1. Prevention and Education form the first elements of the Warra-Warra Kanyi client service. These elements take on a variety of forms such as daytrips out bush with elders and mentors; educational nights involving mentors and experts such as health workers; or regular, informal ‘hanging out’ as a forum for discussing youth issues and responding to requests/needs. This kind of intervention allows the Warra-Warra Kanyi team to respond to current, relevant issues in the lives of young Warlpiri people; by doing so, we are able to equip young Warlpiri people with the life skills they might need for developing their positive futures.
Group-based interventions have emerged as a particularly useful mode for conducting this preventative/educational work, as they allow for trainee and Warra-Warra Kanyi mentors to engage young Warlpiri people in a non-threatening and appropriate way. Warra-Warra Kanyi staff, mentors and participants regularly plan and undertake the production of appropriate, Warlpiri-language resources to support this preventative and educative work in Warlpiri communities and beyond.
2. Early Intervention for at-risk clients is an integral element of the service. Staff aim to identify and resolve issues at an early stage, potentially preventing higher degrees of risk, harm, incarceration and crisis among Warlpiri youth. Given our unique position of closeness with Warlpiri communities, Warra-Warra Kanyi staff are able to access community knowledge and concerns, and facilitate early referrals to a client’s family, or to external agencies such as police or clinic. Warra-Warra Kanyi Early Intervention services are successful in resolving many client issues before they reach a critical stage, thus reducing the burden on police and correctional services, as well as reducing rates of harm experienced by Warlpiri youth.
3. A client whose issues cannot be resolved through early intervention measures will progress to Counselling and Mentoring Support. A typical care plan for a client who is considered to be highly at risk will include daily counselling/mentoring contact with Warra-Warra Kanyi staff and peer mentors. These interactions rarely take place in a conventional therapeutic setting but may occur (according to the client’s wishes) on a short drive in/around the community; during a peer activity; over a cup of tea at a family home; or, most preferably, ‘out bush’ where Warlpiri youth have demonstrated that they are most comfortable to engage in this therapeutic mode. Overnight bush trips, or trips to the Mt Theo Outstation, have proven to be particularly helpful.
This contact allows the client to work through their issues in conversation with their peer mentors, supported by a qualified counsellor. All of these interactions have a strengths-based focus, and aim to effect behavioural change and implement coping strategies in the young person at risk. At all times, the reduction of negative client behaviour is closely linked with the simultaneous development of positive behaviour and pathways, largely through re-engagement with Jaru Pirrjirdi. Further, clients whose issues are critical or recurring may be referred to the Mt Theo Outstation for respite and intensive cultural rehabilitation.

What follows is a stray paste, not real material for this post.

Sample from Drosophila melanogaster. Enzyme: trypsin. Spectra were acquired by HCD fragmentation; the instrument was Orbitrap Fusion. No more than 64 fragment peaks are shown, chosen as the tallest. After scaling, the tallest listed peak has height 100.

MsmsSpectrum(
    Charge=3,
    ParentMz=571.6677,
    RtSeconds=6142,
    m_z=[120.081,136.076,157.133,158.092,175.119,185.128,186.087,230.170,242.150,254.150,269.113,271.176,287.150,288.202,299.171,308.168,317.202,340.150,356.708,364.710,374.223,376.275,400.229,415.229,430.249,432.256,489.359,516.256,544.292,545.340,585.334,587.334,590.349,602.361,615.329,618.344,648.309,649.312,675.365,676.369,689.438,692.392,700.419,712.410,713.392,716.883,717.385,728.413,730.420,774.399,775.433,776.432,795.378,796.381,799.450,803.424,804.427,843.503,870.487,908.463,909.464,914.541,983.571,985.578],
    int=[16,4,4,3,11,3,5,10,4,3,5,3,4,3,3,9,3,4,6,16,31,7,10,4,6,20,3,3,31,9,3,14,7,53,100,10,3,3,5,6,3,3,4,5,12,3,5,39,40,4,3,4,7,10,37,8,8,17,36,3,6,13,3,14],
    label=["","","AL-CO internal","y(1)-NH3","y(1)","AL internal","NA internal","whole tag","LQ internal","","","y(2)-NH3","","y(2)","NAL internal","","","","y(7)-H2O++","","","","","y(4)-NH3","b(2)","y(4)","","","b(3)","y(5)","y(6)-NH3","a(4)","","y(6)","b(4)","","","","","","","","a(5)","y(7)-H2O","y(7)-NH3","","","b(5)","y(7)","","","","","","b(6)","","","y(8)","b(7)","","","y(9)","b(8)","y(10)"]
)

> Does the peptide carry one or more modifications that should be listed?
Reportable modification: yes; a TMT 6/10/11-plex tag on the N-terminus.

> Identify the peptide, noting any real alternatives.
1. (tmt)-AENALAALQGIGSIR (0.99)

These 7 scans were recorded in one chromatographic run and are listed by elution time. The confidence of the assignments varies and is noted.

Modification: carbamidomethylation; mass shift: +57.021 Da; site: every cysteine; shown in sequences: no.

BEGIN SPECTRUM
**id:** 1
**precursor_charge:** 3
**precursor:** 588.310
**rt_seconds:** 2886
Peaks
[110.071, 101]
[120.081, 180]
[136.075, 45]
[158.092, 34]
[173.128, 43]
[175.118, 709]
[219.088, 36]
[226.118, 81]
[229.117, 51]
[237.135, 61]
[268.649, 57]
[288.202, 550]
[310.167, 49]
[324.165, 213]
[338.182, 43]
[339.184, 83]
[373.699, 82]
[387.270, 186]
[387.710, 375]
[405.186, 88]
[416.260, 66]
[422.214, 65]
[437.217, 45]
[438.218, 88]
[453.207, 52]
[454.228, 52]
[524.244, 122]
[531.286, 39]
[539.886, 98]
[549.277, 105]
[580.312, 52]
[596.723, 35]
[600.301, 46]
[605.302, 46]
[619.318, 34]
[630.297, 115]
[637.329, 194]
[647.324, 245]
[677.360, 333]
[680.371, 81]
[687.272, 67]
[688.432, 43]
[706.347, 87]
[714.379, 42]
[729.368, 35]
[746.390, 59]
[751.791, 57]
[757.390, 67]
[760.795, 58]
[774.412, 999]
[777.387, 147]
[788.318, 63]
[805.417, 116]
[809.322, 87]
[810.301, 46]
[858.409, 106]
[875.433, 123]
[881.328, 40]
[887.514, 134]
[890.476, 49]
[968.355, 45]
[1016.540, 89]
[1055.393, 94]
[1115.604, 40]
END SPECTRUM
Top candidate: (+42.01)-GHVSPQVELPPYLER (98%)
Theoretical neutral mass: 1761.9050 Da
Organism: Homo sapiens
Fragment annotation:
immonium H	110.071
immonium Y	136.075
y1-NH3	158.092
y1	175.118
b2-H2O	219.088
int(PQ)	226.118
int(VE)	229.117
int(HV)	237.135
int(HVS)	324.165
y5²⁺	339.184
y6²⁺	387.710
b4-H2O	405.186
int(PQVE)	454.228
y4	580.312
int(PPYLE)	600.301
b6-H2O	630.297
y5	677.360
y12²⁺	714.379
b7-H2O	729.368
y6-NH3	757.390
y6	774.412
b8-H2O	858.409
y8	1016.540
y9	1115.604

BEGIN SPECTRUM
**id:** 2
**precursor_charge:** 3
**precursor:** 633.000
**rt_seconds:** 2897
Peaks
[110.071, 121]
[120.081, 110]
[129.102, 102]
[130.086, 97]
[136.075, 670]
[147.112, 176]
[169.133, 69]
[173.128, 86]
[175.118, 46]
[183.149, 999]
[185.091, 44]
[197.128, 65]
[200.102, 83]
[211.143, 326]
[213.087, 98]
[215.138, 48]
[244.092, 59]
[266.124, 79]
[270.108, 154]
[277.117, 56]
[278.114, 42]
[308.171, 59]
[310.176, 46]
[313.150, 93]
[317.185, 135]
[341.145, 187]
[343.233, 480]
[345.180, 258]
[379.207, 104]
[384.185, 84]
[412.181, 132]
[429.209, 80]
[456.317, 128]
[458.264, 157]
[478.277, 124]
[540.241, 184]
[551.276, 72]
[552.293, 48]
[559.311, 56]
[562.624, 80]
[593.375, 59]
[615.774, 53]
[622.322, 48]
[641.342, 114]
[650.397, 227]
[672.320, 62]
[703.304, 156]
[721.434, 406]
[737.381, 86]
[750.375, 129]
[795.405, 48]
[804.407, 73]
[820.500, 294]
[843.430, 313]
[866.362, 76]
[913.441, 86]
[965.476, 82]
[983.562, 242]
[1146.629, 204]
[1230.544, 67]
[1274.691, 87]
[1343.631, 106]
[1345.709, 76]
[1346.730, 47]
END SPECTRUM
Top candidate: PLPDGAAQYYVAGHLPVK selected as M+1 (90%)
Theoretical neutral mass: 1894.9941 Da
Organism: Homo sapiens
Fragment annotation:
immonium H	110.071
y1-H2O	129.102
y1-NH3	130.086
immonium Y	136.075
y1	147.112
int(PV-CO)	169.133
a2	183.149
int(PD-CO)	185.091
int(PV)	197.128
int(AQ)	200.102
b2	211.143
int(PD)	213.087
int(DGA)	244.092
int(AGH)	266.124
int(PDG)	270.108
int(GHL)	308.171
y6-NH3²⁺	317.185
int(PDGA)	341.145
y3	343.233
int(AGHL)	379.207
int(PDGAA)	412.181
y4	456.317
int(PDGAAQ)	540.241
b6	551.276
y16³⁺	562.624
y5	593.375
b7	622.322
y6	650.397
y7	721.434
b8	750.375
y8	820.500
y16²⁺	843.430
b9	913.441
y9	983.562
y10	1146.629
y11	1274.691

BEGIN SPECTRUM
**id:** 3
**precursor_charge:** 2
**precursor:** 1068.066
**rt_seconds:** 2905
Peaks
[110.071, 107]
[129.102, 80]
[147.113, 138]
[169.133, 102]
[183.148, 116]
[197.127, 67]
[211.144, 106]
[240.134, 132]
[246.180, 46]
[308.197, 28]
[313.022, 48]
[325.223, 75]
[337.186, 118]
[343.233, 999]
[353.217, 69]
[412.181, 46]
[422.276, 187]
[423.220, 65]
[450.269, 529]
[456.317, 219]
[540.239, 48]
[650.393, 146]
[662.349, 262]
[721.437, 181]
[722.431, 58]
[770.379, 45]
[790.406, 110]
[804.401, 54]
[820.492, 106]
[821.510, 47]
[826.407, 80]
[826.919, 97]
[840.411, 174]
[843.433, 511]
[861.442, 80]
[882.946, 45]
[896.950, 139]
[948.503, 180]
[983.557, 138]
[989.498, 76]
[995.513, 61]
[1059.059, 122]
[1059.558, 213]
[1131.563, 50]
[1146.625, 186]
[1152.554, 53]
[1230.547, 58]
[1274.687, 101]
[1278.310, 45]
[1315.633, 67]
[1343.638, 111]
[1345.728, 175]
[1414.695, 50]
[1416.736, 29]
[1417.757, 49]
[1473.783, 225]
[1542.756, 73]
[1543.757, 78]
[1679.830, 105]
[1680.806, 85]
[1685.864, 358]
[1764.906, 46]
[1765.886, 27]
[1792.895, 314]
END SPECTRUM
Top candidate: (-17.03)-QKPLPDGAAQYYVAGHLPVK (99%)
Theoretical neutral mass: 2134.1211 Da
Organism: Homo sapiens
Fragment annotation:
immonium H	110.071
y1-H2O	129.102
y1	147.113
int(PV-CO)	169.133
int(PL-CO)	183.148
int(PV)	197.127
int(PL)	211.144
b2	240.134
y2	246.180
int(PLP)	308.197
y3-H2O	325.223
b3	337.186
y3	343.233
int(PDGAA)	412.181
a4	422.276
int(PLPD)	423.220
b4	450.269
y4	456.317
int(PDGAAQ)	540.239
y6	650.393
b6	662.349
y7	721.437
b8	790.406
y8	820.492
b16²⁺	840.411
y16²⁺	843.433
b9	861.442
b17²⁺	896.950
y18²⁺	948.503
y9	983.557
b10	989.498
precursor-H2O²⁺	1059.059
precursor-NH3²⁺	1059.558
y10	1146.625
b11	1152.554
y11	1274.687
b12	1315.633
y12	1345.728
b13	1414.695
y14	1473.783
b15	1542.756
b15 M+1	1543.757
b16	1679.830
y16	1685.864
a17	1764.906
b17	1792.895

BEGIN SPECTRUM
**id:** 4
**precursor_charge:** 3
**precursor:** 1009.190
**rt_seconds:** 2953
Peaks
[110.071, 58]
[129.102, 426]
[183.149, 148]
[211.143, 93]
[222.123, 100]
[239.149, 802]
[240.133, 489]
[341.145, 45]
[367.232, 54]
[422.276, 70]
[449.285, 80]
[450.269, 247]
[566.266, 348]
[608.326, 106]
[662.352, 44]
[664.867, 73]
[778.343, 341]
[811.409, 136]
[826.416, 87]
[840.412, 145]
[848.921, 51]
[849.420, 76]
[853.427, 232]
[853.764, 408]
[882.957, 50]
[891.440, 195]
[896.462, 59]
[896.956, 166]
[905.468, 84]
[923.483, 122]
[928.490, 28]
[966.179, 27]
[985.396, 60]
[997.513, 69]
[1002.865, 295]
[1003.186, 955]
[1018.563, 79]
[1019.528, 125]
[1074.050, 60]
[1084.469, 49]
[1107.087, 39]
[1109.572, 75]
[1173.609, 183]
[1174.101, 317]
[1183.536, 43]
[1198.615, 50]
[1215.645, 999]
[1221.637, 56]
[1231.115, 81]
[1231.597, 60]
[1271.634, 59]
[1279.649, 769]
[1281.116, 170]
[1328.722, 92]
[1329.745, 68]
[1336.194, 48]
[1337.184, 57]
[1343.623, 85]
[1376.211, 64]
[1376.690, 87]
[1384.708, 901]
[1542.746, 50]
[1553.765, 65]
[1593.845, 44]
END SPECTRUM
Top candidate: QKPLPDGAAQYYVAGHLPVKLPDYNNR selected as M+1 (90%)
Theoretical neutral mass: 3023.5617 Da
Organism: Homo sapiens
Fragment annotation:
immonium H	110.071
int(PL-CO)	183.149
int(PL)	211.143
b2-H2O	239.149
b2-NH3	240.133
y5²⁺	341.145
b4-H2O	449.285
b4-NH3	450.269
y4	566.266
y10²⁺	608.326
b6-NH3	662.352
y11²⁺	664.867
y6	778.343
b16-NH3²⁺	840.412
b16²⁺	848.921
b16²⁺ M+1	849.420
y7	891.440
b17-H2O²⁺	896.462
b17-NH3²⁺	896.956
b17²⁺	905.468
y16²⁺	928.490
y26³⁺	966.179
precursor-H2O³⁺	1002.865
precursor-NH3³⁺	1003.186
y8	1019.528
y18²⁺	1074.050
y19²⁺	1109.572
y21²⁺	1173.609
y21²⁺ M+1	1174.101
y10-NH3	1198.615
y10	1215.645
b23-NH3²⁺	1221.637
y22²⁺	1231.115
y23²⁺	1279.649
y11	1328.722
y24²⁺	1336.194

4. Community and family mentors/elders play an important part in this therapeutic contact. These elders have the capacity to re-engage a young Warlpiri person with a sense of their culture and identity. They are able to exert cultural authority and respect, complementing the peer mentorship provided by staff members and trainee mentors. In our experience, re-engaging with this cultural strength is a critical element for Warlpiri youth moving through crisis and difficulty; it is also crucial in the longer-term goal of developing strong, healthy Warlpiri youth who are secure and proud in their Warlpiri identity.
5. In addition to therapeutic contact, there is a significant case management aspect to the work done by Warra-Warra Kanyi (for example, assisting a young person to find work, gain a drivers license or manage their financial affairs). This is highly appropriate for our therapeutic context for two main reasons: a) recent research suggests that this kind of practical support contributes greatly to therapeutic rapport with Indigenous youth, and b) this work is in keeping with our community development context and commitment to structural change for Warlpiri communities.
6. Finally, the goal of all counselling and mentoring work through Warra-Warra Kanyi is re-engagement with the Jaru Pirrjirdi project! Involvement with Jaru Pirrjirdi – be it involvement as a worker in the youth program, participation in bush trips, or engagement with a career pathway – coexists with counselling and mentoring services as a complementary therapeutic service. It’s a structure within which clients can continue to be supported and developed when their need for counselling and mentoring services is no longer critical.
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